ASL and BSL: How Different Are They?
ASL and BSL serve one and the same purpose: They are a means of communication for the hearing impaired community. But the similarities end right there.
The two sign languages developed independently of each other. Apart from a few similar signs, the lexicon is vastly different in both languages. To put it in a nutshell, one cannot compensate the other and they are mutually incomprehensible too.
Let’s explore the two sign language types and bring out some stats to support the claim:
- ASL has a one hand alphabet and BSL has a two hand alphabet.
- In ASL, the extended middle finger is almost never used to form a sign. In BSL, the middle finger is used neutrally to denote some signs like “holiday”.
- The American deaf community engages in a great deal of finger spelling. Their British contemporaries tend to use classifiers rather than finger spelling.
- The ASL is a complete, sophisticated form of communication that uses more body language and facial expressions.
- The BSL is also a complete and distinguishable language that does not use as much body language as ASL.
- ASL’s one-hand finger spelling was developed by medieval French Belgian clergy.
- BSL’s two-hand finger spelling was devised by Father Bede of Harrow who was also known as the Father of Education.
Key Features of the American Sign Language
Here’s a compilation of all that you need to know about the American Sign Language or ASL:
- ASL is most commonly used by the deaf community in the United States and Canada.
- ASL is the third most-commonly used language after English and Spanish.
- ASL is a language by itself and it does not, in any way, represent the English language that is commonly used by other people.
- ASL is a visual gestural language that uses gestures of the fingers and body language.
- ASL is strongly connected to the French Sign Language as it was originally developed by members of the French Belgian clergy.
- A person using ASL would not be able to understand BSL or the Australian Sign Language AUSLAN.
Key Features Of The British Sign Language
- BSL is the language of more than 145,000 people within the UK.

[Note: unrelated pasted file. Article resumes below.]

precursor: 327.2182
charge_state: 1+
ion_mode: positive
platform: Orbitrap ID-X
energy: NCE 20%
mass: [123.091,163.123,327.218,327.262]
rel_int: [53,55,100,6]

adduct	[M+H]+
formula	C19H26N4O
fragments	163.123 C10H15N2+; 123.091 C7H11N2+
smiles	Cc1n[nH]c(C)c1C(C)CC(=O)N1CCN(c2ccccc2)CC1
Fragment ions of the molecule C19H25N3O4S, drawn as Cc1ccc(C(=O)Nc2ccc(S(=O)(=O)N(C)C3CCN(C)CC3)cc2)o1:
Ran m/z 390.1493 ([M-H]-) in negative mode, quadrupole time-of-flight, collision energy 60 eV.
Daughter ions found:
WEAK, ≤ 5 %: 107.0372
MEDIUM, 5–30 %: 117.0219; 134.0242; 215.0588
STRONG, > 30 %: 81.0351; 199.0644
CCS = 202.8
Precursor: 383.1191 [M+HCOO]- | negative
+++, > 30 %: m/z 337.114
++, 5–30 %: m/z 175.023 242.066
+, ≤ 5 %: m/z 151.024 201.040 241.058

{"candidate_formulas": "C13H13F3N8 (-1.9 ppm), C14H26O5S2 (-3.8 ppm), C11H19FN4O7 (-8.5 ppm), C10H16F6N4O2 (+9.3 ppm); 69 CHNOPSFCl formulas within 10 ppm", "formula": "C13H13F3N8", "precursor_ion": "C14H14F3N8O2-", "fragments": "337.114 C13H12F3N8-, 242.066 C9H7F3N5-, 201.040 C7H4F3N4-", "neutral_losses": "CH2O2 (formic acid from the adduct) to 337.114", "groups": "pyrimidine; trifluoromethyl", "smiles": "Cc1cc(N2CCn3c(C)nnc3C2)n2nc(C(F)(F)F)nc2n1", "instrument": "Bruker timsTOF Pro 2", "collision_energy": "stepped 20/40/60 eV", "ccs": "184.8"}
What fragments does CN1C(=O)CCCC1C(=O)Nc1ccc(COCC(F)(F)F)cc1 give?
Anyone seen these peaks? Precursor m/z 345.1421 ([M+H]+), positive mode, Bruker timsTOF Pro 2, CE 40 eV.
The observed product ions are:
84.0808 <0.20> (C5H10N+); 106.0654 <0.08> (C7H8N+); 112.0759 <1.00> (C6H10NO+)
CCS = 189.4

- The language has its own grammatical structure and syntax.
- It is not dependent or strongly related to the normal English language.
- BSL is easily understood by those in Northern Ireland, not by those in Scotland because the sign language is different there.
- BSL is a part of BANZSL which is a compilation of British, New Zealand and Australian sign languages.
- There are considerable variations of the sign language used within Britain.
- ASL and BSL share only 30% of the signs, which make them distinct to each other.
ASL and BSL: Which Is The Better Choice?
While the choice of sign language is entirely up to the person, there is one universal rule of thumb: take into account the sign language that is in most use in the area or country you live in.
It is also important to know if the local sign language has connection to other sign languages. This will enable you to understand more than one sign language even if you learn only one. For example, Auslan or the Australian Sign Language and BSL and quite similar.
But if you live in Canada, you will benefit greatly from learning ASL. Canada has its own sign language but the differences with ASL are minor.
So, it is a clear conclusion that the hearing impaired communities in the respective regions benefit largely from the respective sign languages. Communication matters and that’s what’s important.
ASL and BSL have their own distinguishable features. Hence, where one will use the language is what really matters when one is making the choice.